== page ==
Ian McClarty, President and CEO of PhoenixNAP Global IT Solutions, has experienced this first-hand: “Our second location was very academic and tended to aim for perfect solutions. Our third location was used to a consulting method of working, and would focus on logging hours worked overtime to market.”
Instead of ignoring the issue, which can lead to team members feeling left out, and likely a higher—and costly—turnover rate, address it head on by learning about these differences: “Identifying these different ways of working, and talking with the teams to set clear expectations of goals, using each culture’s strength when possible, is key,” says McClarty.
When your team is successful, so are you. Give them the tools they need to succeed, depending on their cultural needs.
Battling the “Bandwagon” Habit
Overcome it: Focus on reliability.
“They have it, we need it too. Can you build that?” If you’ve been asked this question, you understand the tech leadership challenge of wanting to keep up, but needing to maintain infrastructure and security. All while making sure the current product is running bug-free.
Still, your job is to be the “transformer,” as Sophie Miles, Co-Founder of CalculatorBuddy.com, says. She explains:
“The tech leader is in charge of fulfilling the promise of transformation, must be a facilitator, adopting agile implementation models that include emerging technologies such as the cloud, containers, and microservices, managing an explosion of data and reaching ever higher service levels. Above all, it must be a transformer, laying the foundations of the vast ecosystem of virtual data, ERP systems, and cybersecurity.”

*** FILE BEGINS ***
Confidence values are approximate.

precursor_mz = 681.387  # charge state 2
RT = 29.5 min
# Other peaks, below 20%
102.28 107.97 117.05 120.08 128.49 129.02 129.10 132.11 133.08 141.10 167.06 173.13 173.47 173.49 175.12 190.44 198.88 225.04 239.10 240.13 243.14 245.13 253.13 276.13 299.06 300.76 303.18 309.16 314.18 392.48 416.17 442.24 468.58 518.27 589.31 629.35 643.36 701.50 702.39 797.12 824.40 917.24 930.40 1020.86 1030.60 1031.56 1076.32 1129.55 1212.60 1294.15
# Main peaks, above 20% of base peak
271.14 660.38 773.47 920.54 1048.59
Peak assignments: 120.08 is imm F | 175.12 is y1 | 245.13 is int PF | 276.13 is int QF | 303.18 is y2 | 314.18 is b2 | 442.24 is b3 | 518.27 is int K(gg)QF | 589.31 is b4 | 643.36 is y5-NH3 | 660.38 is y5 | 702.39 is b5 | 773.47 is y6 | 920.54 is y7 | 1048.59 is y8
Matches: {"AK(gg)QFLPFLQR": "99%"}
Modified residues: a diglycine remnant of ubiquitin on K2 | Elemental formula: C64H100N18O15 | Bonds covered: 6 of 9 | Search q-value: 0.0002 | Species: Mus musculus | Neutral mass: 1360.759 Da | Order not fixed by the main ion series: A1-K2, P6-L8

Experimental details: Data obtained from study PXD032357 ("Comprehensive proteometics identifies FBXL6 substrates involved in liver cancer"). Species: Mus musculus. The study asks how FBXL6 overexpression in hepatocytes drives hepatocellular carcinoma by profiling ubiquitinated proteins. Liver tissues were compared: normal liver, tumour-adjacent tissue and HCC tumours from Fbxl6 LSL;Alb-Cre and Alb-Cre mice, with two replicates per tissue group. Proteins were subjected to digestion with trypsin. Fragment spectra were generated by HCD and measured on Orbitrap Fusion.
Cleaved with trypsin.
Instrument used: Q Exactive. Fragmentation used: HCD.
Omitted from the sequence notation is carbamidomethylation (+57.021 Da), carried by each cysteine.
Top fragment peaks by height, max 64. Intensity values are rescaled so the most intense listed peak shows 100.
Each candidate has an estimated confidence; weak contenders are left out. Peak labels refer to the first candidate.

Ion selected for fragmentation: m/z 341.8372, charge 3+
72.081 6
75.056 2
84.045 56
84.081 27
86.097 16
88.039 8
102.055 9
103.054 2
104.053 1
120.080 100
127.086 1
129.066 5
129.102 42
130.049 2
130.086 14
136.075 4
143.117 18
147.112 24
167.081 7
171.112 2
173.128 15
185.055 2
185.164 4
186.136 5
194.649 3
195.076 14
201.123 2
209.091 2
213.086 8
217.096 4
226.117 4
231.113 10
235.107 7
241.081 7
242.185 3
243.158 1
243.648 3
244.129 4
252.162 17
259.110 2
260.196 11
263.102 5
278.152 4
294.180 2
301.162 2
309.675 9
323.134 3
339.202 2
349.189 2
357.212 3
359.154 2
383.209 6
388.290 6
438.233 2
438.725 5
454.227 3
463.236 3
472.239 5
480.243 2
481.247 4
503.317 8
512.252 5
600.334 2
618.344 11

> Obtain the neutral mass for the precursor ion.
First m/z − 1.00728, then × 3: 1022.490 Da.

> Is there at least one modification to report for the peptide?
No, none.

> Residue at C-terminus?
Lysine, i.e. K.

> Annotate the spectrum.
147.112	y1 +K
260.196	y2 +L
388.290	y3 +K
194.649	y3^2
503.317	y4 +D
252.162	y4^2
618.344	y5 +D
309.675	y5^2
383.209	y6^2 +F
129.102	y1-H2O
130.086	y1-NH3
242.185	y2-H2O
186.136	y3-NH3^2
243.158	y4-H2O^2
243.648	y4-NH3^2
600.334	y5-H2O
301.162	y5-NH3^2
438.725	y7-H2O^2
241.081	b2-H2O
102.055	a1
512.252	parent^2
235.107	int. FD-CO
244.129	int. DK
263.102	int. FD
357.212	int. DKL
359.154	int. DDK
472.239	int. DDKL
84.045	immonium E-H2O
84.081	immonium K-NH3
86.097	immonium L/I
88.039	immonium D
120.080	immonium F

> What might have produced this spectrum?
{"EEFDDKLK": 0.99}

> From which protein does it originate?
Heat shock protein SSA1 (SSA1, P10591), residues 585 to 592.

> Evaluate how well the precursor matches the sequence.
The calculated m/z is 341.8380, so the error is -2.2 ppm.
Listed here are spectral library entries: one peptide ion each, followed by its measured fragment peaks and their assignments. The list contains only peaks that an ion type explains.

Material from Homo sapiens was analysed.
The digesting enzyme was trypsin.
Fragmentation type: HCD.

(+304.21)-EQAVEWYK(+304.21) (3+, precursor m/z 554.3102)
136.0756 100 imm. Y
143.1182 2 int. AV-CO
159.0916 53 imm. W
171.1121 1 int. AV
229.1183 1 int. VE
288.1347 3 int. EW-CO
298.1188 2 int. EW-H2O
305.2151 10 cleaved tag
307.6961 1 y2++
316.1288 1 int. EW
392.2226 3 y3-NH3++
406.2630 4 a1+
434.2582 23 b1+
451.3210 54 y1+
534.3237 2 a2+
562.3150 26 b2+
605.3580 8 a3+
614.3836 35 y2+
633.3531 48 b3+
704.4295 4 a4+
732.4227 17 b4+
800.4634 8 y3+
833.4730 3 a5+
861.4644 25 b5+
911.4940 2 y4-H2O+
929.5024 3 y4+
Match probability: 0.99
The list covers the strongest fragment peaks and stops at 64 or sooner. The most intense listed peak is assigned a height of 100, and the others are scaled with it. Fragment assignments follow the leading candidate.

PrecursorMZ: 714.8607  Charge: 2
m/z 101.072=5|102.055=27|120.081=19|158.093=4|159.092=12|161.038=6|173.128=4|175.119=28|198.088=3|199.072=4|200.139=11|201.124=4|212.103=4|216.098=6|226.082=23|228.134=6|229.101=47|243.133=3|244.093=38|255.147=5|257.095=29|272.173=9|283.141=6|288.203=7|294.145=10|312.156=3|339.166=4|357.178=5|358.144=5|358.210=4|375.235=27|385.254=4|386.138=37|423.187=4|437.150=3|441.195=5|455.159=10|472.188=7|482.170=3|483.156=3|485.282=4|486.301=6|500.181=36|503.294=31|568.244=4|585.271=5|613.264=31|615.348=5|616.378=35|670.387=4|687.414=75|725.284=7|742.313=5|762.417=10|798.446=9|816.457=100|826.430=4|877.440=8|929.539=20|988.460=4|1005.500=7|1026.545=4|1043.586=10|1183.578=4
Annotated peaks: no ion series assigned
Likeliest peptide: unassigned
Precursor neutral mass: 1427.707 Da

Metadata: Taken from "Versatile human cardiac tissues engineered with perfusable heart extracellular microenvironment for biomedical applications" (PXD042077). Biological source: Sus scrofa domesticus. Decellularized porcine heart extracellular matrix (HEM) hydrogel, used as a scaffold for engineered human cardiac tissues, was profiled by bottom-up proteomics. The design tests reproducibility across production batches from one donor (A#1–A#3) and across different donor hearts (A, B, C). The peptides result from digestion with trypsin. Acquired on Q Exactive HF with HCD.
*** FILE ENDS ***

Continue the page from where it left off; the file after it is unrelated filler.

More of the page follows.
As the company evolves and expands on the technology side, it’s your job to build and maintain that a reliable infrastructure. Mitigate these requests, and keep the company’s technology secure and running seamlessly, with Miles’ technical tips:
- Make a diagnosis of the technological needs, and compare them with the business objectives
- Develop a proactive hybrid cloud strategy by creating a set of decision frameworks in the cloud and processes to evaluate cloud computing opportunities based on the business and workload needs of the company.
- Plan for Edge Computing, and not the centralized data center, so that it can become a growing and significant part of your digital IT infrastructure portfolios.
- Establish the skills, tools, and processes for a dynamic and hybrid environment by partnering with the Human Resources area to conduct an inventory of skills and competencies, and identify training opportunities and areas of potential vulnerability.
Overcome Your Tech Leadership Challenges
Don’t let common challenges hold you back from developing a strong team or building an innovative product. Use these ideas and personal stories to stop treading water and get back to doing what made you love the job in the first place.